• Ali H.

Translating our workplace stress into a team level actionable improvement plan

I won’t go there – for many, we recognise our modern working practices are full of high workloads, work pressures and workplace psychosocial demands! I have been asking for a while: How often are leaders developed to co-design solutions with their teams to work through this?

Let’s take a first-line manager starting out – you’ve stepped into the wonderful world of operation management, a day to day that is truly never the same; your job is to lead the frontline magic! As a result, your vocabulary will quickly start to include team development, P&Ls, risk management, and operational performance. Unfortunately, it’s unlikely that you will hear about all the potential work-stressors for your team, developing a recovery climate, job-demands (challenge and hindrance) and resources, or opportunities to recoup. However, a heads up, you will quickly hear about stress, workload, and intensity!

One of the encounters we will experience as we go through our leadership careers – is how do we frame the teams stress perceptions into actionable plans that both meet the needs of the team and business. They also must work in conjunction with the world that our teams know.

The recovery research might just give you some helpful nuggets to bring into your team!

Work recovery happens when we replenish psychological, emotional and physical resources drained during the work day.

Most research to date has considered the process’ of external recovery, for example, what we do in our off-work time to recover from the daily strains. However, by looking to protect our teams resource losses, we could be taking the first step in establishing our internal recovery, which can start during work.

So here’s three parts to bring together;

The four P’s

One of the difficulties of frontline teams is sharing concisely what aspects need the focus. For example, you might find a project becomes tangled up with people, tight timelines, and workload. So, as a first step, you will need to untangle the routes.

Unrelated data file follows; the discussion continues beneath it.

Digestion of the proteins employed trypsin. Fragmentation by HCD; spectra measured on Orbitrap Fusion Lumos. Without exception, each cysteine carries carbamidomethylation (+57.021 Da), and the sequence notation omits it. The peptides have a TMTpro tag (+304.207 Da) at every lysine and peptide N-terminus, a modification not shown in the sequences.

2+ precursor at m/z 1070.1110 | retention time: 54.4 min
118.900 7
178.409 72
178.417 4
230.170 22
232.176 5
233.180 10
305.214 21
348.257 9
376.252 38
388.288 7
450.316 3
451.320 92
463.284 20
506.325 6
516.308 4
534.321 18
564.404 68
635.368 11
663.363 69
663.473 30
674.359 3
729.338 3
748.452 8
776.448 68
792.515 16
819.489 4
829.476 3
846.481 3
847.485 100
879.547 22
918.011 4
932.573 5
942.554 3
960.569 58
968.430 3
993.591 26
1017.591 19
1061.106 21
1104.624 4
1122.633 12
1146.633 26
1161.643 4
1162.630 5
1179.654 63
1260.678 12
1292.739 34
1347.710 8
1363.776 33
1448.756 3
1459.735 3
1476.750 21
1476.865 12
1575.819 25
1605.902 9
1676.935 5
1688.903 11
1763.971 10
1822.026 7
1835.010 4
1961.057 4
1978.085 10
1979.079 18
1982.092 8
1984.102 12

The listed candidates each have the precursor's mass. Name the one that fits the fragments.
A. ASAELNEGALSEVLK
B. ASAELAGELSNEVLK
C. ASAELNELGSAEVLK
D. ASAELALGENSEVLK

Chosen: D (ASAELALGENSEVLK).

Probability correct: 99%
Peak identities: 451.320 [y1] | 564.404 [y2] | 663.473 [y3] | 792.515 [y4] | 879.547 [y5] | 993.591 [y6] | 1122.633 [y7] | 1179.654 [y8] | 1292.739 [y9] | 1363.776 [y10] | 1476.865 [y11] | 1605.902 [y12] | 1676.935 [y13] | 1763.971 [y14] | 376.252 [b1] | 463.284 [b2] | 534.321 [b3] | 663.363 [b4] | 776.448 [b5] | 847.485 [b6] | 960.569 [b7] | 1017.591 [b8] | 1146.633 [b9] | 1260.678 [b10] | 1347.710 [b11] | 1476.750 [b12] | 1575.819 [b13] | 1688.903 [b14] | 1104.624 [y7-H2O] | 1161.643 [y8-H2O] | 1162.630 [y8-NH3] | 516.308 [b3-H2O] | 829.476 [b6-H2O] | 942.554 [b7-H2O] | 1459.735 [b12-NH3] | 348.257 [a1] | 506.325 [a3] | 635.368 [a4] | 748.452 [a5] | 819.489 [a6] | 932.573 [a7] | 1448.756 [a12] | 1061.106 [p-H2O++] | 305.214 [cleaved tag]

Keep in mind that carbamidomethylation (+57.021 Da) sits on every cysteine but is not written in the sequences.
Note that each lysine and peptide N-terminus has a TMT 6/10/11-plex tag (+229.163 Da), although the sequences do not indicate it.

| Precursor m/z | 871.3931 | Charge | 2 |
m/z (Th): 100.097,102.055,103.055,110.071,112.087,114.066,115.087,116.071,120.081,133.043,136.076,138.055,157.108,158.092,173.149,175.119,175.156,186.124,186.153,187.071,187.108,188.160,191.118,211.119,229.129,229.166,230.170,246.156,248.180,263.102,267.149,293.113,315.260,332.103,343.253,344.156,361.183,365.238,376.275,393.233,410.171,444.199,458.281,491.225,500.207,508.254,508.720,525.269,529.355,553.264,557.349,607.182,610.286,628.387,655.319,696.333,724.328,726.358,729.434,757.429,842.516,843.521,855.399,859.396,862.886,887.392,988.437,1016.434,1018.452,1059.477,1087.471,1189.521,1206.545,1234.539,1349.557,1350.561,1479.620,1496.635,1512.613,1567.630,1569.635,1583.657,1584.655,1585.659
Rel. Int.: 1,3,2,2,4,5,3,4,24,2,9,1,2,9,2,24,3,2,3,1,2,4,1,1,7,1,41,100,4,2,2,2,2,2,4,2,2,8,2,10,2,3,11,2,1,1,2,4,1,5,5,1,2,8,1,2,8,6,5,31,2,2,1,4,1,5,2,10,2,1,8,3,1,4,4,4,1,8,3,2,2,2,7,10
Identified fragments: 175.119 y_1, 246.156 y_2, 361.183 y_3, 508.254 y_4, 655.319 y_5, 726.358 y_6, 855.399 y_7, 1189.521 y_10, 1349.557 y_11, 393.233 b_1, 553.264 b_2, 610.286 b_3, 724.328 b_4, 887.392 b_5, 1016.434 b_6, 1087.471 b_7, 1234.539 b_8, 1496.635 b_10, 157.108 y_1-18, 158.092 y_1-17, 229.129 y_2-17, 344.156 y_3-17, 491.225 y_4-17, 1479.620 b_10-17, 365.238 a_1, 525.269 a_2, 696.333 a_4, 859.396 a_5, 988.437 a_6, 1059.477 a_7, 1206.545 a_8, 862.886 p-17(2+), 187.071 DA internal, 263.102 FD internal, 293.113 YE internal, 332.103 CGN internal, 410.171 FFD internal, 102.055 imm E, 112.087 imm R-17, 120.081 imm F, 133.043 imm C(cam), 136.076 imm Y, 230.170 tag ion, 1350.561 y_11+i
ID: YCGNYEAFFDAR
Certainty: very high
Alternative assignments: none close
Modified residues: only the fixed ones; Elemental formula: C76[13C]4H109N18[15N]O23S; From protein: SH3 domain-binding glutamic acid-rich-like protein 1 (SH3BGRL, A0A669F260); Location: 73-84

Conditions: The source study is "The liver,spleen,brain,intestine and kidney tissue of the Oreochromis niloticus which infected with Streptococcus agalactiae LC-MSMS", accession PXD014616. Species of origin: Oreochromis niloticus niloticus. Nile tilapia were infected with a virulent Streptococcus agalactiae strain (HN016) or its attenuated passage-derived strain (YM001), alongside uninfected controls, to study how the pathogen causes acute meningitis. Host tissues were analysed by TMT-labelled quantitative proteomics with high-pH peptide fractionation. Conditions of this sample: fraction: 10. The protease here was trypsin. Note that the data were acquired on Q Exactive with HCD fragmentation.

Try asking your team if this is,

  • People related (co-worker or supervisor)

  • Process’ related (organisational red tape)

  • Project-related (workload and pace)

  • Pattern of behaviour (individual or team-related behaviour)


How can we look to protect team resources?

Job crafting is in essence, an employee-initiated behaviour to redesign their job, which gives team members chance to find more meaning in their work. Job crafting has also been linked with the protection of employee resources, as well as improved work engagement, wellbeing and job satisfaction.

Here’s four aspects to get started with your team on.

  • Increase structural job resources (For example, job aspects that help work goals and opportunities for development, autonomy, or skill variety)

  • Increase social job resources (For example, seeking social support, leader coaching, or performance feedback)

  • Increase challenge demands (Creating opportunities for new ‘stretch’ projects that require effort but are rewarding when attained)

  • Decrease hindrance job demands (Where possible removing aspects of work that are emotionally taxing)


Make it actionable for you and your team, set measurable objectives to keep you on track. If you’ve made it to this point – you’ve made good progress; remember co-design sessions should have measurable outputs.

  • Set the Objectives.

  • What do your key results look like?

  • What are the initiatives that are going to get you there?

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